lildave2586

10+ Year Member
May 12, 2008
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The ville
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So I'm about to start my internship, and my program only does one month of ENT in the first year. What books should I use to be studying during my intern year? I thought that maybe I would use different resources and just read on various topics throughout the year instead of just reading from the same book. What topics should I focus on? any other advice on how to study during intern year?
 

ZagDoc

Ears, Noses, and Throats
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Jul 12, 2007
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While on my ENT months I did a lot of quick reviews on topics (e.g. you're seeing a consult, etc) with Pasha's, focused reading in Bailey's, review articles (sometimes at attending direction), etc. A lot like a sub-i, but more in-depth. Try to read about anything that isn't familiar.

Once I left my otolaryngology months, I tried to do a systematic reading schedule. A chief when I was a med student once told me my goal should be between 5-7 hours of reading per week (or about 45 minutes to an hour per day outside the hospital). He said it didn't matter that you did it every day, just try to hit your goals and make it a habit. I think that was great advice and a reasonable goal, though I do admit there are some months I slacked off and focused more on mindless stuff when I got home (December was a long cold month on a busy gen surg service where I barely touched anything). I've tried to get through Bailey's this way and have made a pretty good dent in it. Also read some articles in Laryngoscope and Oto-HNS along the way.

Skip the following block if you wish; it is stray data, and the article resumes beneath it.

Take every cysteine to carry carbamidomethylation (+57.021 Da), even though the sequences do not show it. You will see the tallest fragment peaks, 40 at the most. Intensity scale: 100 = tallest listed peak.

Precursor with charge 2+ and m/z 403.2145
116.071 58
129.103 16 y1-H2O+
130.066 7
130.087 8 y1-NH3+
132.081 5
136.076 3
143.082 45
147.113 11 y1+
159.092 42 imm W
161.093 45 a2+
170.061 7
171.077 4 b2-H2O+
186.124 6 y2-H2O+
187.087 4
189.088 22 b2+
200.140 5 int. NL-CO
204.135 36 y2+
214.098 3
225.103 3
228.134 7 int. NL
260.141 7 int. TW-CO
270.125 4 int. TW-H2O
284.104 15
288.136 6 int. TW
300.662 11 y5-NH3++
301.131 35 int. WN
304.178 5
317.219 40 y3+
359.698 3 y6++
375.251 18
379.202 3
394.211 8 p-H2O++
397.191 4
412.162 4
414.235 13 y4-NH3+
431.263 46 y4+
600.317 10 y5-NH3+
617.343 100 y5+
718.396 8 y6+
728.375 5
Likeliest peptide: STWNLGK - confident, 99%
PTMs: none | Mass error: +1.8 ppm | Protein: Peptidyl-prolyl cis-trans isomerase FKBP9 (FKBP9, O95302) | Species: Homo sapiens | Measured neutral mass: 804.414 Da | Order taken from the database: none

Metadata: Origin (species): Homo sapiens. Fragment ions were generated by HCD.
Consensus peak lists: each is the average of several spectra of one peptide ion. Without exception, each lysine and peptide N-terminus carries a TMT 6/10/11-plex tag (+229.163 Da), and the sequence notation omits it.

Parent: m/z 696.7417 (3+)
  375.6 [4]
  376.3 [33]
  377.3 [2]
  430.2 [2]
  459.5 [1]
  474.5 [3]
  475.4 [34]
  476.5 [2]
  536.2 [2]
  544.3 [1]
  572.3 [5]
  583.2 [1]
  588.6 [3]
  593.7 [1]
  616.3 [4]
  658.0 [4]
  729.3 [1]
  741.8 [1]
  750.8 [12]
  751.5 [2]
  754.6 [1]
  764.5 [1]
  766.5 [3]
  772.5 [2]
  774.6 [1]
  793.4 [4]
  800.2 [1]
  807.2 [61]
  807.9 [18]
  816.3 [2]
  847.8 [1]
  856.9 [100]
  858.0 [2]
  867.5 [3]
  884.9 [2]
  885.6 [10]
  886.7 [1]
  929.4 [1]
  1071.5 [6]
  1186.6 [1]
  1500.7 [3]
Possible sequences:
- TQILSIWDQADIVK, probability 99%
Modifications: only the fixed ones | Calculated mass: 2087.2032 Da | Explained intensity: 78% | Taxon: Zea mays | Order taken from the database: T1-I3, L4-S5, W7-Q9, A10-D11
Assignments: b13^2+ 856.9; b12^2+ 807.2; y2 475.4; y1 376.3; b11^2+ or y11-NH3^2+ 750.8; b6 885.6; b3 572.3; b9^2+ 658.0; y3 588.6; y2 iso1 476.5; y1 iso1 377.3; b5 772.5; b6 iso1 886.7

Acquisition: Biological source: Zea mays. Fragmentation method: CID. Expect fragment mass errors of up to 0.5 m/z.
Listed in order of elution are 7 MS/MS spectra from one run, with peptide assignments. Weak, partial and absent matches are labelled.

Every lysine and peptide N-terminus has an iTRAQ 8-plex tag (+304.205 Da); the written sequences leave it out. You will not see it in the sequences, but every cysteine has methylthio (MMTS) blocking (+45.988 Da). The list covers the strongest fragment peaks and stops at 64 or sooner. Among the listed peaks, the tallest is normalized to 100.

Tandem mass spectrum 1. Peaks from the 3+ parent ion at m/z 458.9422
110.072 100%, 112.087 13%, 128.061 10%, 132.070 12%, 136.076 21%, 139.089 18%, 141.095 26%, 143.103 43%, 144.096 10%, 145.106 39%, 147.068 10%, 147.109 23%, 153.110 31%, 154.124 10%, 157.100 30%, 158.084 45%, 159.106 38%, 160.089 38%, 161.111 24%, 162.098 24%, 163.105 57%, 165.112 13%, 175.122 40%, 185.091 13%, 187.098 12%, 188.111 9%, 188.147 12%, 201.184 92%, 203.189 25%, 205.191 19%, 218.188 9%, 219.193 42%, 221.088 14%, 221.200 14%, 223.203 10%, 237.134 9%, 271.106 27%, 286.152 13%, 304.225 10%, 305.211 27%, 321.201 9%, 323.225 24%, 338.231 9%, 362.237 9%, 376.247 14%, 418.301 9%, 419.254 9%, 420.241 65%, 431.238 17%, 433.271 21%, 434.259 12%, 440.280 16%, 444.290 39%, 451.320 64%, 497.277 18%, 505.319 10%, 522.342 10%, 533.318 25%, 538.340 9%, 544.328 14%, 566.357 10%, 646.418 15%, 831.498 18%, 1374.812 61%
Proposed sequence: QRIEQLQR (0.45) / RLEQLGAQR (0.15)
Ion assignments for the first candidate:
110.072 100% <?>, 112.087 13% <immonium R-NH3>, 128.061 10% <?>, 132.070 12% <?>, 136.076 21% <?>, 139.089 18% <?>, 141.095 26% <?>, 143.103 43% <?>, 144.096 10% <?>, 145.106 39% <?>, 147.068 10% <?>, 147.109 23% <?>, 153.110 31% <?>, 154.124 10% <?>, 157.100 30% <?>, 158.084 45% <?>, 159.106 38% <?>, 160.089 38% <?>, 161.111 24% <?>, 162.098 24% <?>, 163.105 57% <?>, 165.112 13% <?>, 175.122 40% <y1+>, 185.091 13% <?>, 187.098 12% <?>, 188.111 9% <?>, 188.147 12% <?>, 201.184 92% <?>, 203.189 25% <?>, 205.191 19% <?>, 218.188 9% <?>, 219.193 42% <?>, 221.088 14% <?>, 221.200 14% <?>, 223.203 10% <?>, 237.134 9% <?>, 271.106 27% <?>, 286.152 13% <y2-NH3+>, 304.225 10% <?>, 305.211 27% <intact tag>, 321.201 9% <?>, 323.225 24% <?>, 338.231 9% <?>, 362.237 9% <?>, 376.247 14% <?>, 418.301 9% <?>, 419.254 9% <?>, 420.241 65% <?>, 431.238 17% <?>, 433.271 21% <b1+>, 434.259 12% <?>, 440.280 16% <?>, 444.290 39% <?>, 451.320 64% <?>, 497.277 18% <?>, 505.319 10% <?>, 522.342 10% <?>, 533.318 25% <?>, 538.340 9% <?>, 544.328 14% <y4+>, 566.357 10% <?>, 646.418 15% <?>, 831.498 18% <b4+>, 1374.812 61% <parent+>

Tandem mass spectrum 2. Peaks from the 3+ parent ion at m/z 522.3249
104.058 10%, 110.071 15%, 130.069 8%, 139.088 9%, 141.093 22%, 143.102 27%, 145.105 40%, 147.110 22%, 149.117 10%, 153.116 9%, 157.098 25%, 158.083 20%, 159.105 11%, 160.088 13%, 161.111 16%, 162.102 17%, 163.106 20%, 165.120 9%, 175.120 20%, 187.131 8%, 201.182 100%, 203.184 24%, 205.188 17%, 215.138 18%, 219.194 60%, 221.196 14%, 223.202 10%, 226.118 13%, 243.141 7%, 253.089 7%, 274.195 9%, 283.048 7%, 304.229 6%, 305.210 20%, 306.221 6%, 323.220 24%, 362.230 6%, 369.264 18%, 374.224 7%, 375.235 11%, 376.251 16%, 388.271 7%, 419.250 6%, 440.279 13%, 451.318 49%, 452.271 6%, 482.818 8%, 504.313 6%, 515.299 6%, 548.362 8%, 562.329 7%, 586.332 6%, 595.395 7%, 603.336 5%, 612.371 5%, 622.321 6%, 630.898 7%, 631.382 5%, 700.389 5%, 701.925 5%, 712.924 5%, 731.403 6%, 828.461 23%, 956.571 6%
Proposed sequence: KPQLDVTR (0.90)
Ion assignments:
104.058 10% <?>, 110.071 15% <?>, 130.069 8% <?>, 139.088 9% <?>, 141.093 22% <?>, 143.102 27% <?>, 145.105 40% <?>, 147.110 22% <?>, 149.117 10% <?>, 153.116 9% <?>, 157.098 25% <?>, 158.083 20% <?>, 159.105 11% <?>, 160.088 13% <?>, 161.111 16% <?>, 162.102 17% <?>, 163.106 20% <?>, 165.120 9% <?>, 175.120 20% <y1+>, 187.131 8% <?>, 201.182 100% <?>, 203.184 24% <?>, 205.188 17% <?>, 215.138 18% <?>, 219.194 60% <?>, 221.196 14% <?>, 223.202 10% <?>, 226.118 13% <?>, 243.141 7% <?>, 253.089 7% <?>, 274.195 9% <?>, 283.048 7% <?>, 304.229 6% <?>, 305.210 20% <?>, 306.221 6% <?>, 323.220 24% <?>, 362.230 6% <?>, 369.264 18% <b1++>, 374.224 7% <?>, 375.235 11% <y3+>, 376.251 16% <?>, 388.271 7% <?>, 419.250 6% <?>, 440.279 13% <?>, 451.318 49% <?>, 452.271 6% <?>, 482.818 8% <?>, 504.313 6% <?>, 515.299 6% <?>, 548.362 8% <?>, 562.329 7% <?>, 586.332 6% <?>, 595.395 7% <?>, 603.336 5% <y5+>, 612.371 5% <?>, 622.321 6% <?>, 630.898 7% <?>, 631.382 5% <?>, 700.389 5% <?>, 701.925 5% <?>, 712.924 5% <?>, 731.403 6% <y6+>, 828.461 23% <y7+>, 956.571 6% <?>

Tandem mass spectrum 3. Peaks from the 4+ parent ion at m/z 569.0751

But intern year is intern year, even with the new hour restrictions you'll have your times you're burnt out. You shouldn't feel pressured to read during those times, it'll only make things worse. The main thing is to make it a habit and try to cover a little of everything (Bailey's was helpful that way, and is easier to read than Cummings IMHO).

Caveat: Just finishing intern year, have no idea is this is a "good" strategy or not.
 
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lildave2586

10+ Year Member
May 12, 2008
293
4
The ville
Status
Medical Student
While on my ENT months I did a lot of quick reviews on topics (e.g. you're seeing a consult, etc) with Pasha's, focused reading in Bailey's, review articles (sometimes at attending direction), etc. A lot like a sub-i, but more in-depth. Try to read about anything that isn't familiar.

Once I left my otolaryngology months, I tried to do a systematic reading schedule. A chief when I was a med student once told me my goal should be between 5-7 hours of reading per week (or about 45 minutes to an hour per day outside the hospital). He said it didn't matter that you did it every day, just try to hit your goals and make it a habit. I think that was great advice and a reasonable goal, though I do admit there are some months I slacked off and focused more on mindless stuff when I got home (December was a long cold month on a busy gen surg service where I barely touched anything). I've tried to get through Bailey's this way and have made a pretty good dent in it. Also read some articles in Laryngoscope and Oto-HNS along the way.

But intern year is intern year, even with the new hour restrictions you'll have your times you're burnt out. You shouldn't feel pressured to read during those times, it'll only make things worse. The main thing is to make it a habit and try to cover a little of everything (Bailey's was helpful that way, and is easier to read than Cummings IMHO).

Caveat: Just finishing intern year, have no idea is this is a "good" strategy or not.

I've read a chapter or two in Cummings but haven't looked at Baileys. What would you say are the main differences? I like the goal of setting a time goal for the week, that will definitely help. Anyone else have any thoughts?